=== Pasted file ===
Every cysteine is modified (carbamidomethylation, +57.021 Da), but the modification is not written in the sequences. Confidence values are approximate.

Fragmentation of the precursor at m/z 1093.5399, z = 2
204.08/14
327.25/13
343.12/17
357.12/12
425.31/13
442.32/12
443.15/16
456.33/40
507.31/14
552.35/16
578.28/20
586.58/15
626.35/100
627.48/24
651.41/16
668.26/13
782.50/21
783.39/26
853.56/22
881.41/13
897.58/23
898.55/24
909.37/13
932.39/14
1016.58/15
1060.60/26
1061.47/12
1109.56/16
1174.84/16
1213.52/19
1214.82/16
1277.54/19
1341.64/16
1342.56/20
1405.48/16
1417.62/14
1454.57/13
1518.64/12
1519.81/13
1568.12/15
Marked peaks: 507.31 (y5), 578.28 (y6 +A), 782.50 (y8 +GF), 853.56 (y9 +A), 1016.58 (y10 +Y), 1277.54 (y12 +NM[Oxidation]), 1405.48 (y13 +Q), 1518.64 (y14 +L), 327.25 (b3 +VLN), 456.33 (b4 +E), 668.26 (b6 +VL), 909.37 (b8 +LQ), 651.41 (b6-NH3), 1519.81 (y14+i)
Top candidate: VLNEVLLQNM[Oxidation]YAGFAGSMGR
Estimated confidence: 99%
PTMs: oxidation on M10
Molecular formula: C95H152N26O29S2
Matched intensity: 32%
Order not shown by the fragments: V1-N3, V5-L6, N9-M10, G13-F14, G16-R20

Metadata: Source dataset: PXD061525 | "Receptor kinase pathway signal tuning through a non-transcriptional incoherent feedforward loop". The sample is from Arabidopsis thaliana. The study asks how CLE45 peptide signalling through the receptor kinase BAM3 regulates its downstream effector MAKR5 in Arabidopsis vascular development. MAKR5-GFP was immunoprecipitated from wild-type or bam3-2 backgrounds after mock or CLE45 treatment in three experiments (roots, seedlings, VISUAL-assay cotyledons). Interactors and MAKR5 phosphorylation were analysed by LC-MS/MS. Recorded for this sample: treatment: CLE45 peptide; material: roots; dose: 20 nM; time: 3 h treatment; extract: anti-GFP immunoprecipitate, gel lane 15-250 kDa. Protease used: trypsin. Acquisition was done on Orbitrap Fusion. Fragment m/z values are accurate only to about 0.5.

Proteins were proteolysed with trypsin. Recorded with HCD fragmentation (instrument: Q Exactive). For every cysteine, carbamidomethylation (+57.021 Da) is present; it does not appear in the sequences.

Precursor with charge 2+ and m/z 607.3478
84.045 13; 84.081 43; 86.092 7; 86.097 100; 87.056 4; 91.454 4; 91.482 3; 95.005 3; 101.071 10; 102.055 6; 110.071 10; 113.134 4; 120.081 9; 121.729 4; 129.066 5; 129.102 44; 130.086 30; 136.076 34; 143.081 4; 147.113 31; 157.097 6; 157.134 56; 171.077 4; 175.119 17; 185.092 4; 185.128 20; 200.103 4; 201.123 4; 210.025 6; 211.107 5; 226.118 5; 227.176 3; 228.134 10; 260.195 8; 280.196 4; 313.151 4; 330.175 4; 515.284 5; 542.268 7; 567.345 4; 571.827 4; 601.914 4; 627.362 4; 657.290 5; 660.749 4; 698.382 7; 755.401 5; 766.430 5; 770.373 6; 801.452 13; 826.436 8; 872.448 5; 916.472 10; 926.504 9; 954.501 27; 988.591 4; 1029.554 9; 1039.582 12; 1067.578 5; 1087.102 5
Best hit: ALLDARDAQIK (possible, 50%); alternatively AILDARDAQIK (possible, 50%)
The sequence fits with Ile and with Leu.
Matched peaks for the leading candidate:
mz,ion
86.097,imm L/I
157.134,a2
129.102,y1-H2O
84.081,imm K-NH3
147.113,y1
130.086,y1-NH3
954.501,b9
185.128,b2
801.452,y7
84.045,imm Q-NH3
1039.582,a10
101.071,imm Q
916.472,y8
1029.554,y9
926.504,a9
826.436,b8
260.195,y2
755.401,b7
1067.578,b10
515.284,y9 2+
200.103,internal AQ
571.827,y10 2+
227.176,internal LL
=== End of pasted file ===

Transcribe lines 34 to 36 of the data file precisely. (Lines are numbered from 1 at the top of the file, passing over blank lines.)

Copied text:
1277.54/19
1341.64/16
1342.56/20